Although the principle of these kinds of “vanish puzzles” is really quite simple, they still confound countless numbers of puzzle enthusiasts!

**Related puzzles**

· The Area Paradox

· Math-Magic Vanishing Space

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# Category: Curiosity

## The Infinite Chocolate Bar

## Rolling Polygons

## “Magic” Factorials

## Haruki’s Theorem

## Morley’s Trisector Theorem

## Surprising Limit

## Prime Fractions

## Mug to Doughnut

## Very Large Numbers In Real Life

## Math-Magic Vanishing Space

Although the principle of these kinds of “vanish puzzles” is really quite simple, they still confound countless numbers of puzzle enthusiasts!

**Related puzzles**

· The Area Paradox

· Math-Magic Vanishing Space

Imagine the wheels of your bike are polygons. Then, to ride smoothly the road should be made of ‘catenaries‘ (yes, those bumpy things).

It is the math professor Stan Wagon who first demonstrated this concept with a real square-wheel bike at Macalester College in St. Paul, Minnesota. Continue reading “Rolling Polygons”

There are many fun facts regarding the factorials. For instance:

- 0! = 1 by convention. As weird as it may sound, this is a fact that we must remember.

- The number of zeroes at the end of
*n*! is roughly*n*/4. - 70! is the smallest factorial larger than a
.*googol* - The sum of the reciprocals of all factorials is
.*e* - Factorials can be extended to fractions, negative numbers and complex numbers by the
.*Gamma function*

It is possible to “peel” each layer off of a factorial and create a different factorial, as shown in the neat number pattern below. A prime pattern can be found when adding and subtracting factorials. Alternating adding and subtracting factorials, as shown in the picture, yields primes numbers until you get to 9! Continue reading ““Magic” Factorials”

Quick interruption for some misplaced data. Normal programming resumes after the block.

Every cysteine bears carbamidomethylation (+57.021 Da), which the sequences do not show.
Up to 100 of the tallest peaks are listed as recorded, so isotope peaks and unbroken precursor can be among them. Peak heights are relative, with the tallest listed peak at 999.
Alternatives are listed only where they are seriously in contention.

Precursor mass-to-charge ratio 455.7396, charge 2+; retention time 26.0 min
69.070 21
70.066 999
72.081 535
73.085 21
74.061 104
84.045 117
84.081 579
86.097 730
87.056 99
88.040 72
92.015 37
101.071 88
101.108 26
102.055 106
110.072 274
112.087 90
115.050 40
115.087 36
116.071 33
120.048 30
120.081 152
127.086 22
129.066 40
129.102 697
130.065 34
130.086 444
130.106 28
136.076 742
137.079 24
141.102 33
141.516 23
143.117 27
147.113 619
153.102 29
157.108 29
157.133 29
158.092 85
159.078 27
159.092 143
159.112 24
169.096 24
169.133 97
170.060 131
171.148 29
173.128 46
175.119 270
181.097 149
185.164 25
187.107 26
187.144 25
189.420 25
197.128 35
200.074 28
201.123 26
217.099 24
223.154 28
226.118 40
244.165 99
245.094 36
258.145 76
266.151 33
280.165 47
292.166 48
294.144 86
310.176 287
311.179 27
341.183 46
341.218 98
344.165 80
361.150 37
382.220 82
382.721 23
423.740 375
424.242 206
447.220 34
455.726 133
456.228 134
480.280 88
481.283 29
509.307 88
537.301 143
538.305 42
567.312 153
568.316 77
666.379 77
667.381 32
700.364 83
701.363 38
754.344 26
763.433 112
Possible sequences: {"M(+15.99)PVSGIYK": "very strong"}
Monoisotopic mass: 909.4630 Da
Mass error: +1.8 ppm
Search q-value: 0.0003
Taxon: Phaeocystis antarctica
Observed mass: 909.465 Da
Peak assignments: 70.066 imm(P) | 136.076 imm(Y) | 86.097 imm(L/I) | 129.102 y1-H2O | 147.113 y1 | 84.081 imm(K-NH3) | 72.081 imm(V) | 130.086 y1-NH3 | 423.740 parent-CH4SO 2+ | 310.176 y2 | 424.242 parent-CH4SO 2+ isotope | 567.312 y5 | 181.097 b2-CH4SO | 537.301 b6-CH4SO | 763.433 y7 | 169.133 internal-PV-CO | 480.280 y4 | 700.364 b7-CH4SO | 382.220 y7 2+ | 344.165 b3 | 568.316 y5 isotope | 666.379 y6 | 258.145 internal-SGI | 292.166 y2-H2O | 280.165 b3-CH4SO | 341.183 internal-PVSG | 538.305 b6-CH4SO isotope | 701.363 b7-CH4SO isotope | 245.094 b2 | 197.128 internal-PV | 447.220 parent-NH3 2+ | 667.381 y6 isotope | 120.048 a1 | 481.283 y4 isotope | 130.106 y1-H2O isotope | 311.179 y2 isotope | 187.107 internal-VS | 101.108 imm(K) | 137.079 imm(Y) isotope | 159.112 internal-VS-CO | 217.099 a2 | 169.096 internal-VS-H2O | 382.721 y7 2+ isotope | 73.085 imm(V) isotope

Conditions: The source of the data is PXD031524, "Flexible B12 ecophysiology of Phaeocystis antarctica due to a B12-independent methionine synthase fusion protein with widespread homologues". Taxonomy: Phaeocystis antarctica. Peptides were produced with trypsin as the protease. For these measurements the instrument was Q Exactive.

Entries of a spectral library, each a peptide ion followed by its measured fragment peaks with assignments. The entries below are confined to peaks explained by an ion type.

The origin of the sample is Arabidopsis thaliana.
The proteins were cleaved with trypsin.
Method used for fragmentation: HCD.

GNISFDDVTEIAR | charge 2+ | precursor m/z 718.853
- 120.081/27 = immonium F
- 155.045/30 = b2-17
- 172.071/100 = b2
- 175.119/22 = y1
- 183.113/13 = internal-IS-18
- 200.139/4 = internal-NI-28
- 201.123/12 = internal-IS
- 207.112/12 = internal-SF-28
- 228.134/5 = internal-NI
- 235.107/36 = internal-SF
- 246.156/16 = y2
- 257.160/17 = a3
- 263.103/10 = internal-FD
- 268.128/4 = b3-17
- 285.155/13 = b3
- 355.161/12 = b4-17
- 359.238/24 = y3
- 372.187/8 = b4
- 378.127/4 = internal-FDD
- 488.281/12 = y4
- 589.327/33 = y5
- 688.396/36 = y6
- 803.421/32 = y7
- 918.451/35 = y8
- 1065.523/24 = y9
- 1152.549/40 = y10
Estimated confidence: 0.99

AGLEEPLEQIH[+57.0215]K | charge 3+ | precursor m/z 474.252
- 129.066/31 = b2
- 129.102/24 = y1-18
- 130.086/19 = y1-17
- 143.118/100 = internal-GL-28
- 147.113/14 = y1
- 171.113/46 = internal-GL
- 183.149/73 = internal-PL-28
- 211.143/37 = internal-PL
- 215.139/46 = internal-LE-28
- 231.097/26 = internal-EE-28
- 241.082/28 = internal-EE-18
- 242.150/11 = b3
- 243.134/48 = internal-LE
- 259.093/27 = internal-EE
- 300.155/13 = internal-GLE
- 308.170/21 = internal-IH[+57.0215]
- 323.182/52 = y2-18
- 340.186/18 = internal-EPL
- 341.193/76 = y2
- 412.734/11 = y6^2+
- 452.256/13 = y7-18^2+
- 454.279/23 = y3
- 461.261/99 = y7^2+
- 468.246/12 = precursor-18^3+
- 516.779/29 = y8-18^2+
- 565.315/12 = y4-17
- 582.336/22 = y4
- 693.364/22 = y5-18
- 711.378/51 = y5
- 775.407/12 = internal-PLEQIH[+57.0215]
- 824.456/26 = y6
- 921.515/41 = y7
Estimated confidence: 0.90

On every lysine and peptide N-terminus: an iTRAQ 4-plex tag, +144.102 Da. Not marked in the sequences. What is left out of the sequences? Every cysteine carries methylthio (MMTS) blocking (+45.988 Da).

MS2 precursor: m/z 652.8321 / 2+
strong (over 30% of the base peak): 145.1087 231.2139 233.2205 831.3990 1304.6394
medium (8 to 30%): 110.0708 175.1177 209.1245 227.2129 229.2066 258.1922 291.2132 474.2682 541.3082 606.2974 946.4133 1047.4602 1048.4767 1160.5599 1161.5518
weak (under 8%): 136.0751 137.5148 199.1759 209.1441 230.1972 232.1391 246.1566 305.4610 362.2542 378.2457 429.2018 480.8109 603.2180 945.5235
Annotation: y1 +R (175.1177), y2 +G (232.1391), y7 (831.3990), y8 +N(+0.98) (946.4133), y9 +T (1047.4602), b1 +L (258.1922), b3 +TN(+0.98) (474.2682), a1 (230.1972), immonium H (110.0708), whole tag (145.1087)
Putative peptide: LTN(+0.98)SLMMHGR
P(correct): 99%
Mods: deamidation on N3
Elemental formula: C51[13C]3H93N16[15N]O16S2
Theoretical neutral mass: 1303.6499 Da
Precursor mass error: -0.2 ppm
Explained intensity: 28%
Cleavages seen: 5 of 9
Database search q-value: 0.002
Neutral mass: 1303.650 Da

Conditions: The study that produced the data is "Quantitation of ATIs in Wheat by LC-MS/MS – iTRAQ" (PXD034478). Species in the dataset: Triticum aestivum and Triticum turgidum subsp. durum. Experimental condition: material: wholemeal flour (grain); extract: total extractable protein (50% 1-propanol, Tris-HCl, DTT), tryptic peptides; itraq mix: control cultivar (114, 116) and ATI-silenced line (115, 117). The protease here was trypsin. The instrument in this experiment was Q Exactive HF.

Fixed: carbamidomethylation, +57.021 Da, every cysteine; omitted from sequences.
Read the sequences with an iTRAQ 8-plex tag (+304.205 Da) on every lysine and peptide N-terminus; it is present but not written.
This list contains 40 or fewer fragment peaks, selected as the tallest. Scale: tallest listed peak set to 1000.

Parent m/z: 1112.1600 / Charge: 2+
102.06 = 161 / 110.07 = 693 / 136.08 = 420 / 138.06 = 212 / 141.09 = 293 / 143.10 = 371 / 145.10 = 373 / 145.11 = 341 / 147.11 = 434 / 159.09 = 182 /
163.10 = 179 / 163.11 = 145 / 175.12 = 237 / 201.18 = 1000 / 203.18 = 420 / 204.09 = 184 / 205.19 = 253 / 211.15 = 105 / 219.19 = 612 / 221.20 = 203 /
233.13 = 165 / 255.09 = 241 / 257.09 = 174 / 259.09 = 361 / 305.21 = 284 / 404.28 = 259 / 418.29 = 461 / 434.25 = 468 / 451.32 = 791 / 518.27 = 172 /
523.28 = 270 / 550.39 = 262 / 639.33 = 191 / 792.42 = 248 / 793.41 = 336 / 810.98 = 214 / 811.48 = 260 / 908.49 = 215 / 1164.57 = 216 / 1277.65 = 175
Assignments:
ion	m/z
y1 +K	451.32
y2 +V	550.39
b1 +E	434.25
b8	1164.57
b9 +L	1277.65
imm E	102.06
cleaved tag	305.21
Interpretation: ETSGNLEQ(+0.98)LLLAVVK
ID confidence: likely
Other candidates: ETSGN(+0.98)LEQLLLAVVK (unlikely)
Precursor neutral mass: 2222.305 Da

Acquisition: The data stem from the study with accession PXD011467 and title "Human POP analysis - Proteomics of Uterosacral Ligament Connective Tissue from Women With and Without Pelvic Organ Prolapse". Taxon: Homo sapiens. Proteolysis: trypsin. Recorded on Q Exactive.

Given 3 circles, each intersecting the other two in two points, the line segments connecting their points of intersection satisfy: ace/bdf = 1

In any triangle, the 3 points of intersection of the adjacent angle trisectors ALWAYS form an equilateral triangle (in blue), called the **Morley triangle**.

Amazingly, this sequence of fractions converges to 0.70710678118…, or to be precise, to √2/2. The sequence is related to the Prouhet-Thue-Morse sequence.

Did you know? You can write the number 1 as a sum of 48 different fractions, where every numerator is 1 and every denominator is a product of exactly two primes.

This problem is related to the Egyptian fractions.

Showing why a doughnut and a mug are topologically equivalent…

Most people know about Zimbabwe’s trillion dollar bill notes or have heard stories about Germans using worthless Marks during the Weimar Republic for wallpaper, but what few realize is that Hungary broke all the records. Just after the WWII, between 1945 and 1946, Hungary was in a state of hyperinflation, with inflation rates reaching **41.9 quintillion percent** (that is 41,900,000,000,000,000,000%). Continue reading “Very Large Numbers In Real Life”

Inspired from the astrological tables, here is a new puzzle of my creation designed according to the ‘Golden Number Rules’, which is reflected in the proportion of each single piece of the game. Thanks to the balanced dimensions of its pieces, this puzzle acquires some intriguing magical properties!

This “math-magical” puzzle is composed of a tray in which the pieces are assembled.